6. The Diviner’s by Libba Bray This one would have to be a series. The amount of detail and length of each novel could not be properly shown in a movie. How lush it would look. All the glitz and glamour of 1920’s New York. Again, it may be a period piece but it is so relevant to today. It tackles racism, sexism, class and immigration with the supernatural element in the background. Not to mention all of our main characters have their own X-men like powers! The possibilities are endless.
  7. Three Dark Crowns by Kendare Blake Game of Thrones type of series but from an all female perspective. You get all the court intrigue and magical elements without all the messiness that Game of Thrones had. Women can be just a ruthless. They have to be when to become Queen you must kill your sisters to do it. I would love to this on big or small screen.
  8. The Scorpion Rules by Erin Bow Okay, I want to this as a movie only if Tilda Swinton plays Talis. The sassiest, homicidal AI in history of Artificial Intelligence. The world was in constant war so Talis was like let’s go all Medieval on you. I’m taking your heirs as Hostages. If you declare war, I kill them. That’s oversimplification but it’s awesome and tense and has LGBTQ love triangle in it that is just too good to ignore. This should be made into a movie but again only if Tilda Swinton is involved. I won’t accept anything less.

So there are few books I think need to get the big or small treatment. What do you all think> What book or book series do you want seen into a movie or TV show?

You Like Us, Really Really Like Us!

It’s that time of year where we take a look back at the last 12 months. 2018 was by far our best year we have ever had here at Stacks.  Thank you for all spent their time reading our little blog here.  Here are the top ten posts that you all really really liked.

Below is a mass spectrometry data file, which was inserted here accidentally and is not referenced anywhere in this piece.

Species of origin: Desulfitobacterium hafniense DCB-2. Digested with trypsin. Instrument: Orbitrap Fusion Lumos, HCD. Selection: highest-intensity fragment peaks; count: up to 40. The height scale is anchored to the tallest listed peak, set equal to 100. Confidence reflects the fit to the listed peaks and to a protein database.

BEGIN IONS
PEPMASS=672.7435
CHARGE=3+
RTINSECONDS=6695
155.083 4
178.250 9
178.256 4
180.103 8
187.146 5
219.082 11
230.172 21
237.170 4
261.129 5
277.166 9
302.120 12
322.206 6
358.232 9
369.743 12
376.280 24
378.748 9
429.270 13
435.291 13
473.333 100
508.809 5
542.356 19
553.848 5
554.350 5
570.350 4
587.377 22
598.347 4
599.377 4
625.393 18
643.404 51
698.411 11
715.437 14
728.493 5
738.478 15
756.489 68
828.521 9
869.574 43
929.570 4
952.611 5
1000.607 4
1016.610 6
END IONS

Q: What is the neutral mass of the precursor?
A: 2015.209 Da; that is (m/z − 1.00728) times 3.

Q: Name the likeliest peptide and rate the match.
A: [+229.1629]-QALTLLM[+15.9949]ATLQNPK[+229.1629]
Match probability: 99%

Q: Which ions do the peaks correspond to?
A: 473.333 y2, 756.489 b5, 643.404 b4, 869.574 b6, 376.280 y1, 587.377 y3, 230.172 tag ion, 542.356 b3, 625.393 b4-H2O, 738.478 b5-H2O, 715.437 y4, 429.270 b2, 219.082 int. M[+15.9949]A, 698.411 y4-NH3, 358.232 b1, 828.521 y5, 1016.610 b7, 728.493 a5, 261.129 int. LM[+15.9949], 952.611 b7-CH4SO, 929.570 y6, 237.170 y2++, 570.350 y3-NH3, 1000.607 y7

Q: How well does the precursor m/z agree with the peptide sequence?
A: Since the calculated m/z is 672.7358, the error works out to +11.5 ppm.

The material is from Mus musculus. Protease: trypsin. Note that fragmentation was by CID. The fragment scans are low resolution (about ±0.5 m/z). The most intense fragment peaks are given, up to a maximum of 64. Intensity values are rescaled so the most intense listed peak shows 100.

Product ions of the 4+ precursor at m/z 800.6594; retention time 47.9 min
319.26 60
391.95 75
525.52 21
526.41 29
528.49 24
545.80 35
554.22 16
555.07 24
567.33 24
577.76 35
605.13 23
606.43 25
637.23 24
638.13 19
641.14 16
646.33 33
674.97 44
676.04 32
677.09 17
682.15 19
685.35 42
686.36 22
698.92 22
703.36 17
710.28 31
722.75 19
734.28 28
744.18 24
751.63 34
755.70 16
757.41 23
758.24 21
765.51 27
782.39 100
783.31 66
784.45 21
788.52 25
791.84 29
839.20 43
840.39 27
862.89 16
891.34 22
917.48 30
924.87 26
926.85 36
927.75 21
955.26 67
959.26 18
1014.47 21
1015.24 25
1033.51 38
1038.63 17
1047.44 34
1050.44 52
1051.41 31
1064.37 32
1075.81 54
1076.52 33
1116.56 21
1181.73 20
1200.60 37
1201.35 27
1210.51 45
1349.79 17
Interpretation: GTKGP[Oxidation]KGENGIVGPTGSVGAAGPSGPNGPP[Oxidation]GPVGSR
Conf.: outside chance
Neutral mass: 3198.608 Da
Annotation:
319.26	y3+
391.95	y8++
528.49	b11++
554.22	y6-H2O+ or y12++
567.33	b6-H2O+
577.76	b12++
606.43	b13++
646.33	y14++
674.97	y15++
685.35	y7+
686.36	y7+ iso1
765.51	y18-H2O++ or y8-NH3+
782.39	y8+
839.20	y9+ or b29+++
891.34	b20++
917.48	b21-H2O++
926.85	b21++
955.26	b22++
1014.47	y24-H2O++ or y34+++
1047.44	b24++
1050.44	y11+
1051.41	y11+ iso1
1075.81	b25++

1. Review: Genuine Fraud by E. Lockhart – I’m surprised by all the traffic from this post but hey I’m glad you came. 
  2. Quick Review: Always and Forever, Lara Jean by Jenny Han – Thanks to the success of the movie for the first book, which I loved.  I can’t wait for the sequel.
  3. Quick Review: Intensity by Sherrilyn Kenyon – Another surprise but maybe you are like me and miss Nick so much.
  4. Review: Pachinko by Min Jin Lee – Such a great book.
  5. Review: One Dark Throne by Kendare Blake – Another really great book.
  6. Review: Before the Devil Breaks You by Libba Bray – For a series set in the 20’s, it could not be more relevant for today.
  7. A Wizard of Earthsea: Chapter 2: The Shadow – Interesting that our read along to A Wizard of Earthsea that Chapter 2 was the one that to the most views.  Also this is the only post in the top 10 that is from 2018.
  8. Review: The Silver Mask by Holly Black and Cassandra Clare – Another surprised entry.
  9. Quick Review: The Becoming of Noah Shaw by Michelle Hodkin – Noah Shaw has some issues he has to work out.
  10. Some of my favorite Quotes from In Other LandsOMG!  So many great quotes in this book.

Review: The Disreputable History of Frankie Landau-Banks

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So, I enjoyed this book immensely. It was so, so good. Its critique of society was subtle, but apparent, its heroine was super likable. Man, I love when a book is this enjoyable.